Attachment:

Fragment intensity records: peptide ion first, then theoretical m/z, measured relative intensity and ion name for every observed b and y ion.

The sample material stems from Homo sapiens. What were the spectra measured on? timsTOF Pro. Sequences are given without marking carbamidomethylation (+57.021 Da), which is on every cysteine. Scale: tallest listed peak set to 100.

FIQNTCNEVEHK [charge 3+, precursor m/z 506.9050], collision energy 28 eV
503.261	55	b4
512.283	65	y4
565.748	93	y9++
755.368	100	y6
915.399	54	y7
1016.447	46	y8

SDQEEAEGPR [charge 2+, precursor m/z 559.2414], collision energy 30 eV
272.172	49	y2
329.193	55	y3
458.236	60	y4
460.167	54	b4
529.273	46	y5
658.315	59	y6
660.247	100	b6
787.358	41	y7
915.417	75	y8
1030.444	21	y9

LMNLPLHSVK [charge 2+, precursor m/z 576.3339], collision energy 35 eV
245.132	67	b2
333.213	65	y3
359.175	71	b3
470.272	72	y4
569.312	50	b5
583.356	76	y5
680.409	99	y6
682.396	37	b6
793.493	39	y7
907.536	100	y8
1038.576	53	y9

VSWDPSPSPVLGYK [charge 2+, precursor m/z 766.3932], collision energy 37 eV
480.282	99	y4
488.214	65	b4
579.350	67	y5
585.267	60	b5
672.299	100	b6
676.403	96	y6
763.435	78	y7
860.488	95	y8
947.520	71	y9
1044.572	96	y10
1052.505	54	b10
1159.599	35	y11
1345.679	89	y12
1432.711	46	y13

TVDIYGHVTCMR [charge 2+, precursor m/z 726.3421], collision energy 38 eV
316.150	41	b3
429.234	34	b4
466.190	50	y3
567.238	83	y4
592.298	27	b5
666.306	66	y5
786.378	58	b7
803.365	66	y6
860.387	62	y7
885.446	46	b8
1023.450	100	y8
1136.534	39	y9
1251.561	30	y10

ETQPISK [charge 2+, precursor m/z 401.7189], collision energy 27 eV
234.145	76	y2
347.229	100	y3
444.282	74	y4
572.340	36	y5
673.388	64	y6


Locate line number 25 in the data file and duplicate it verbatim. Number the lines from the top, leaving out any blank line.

470.272	72	y4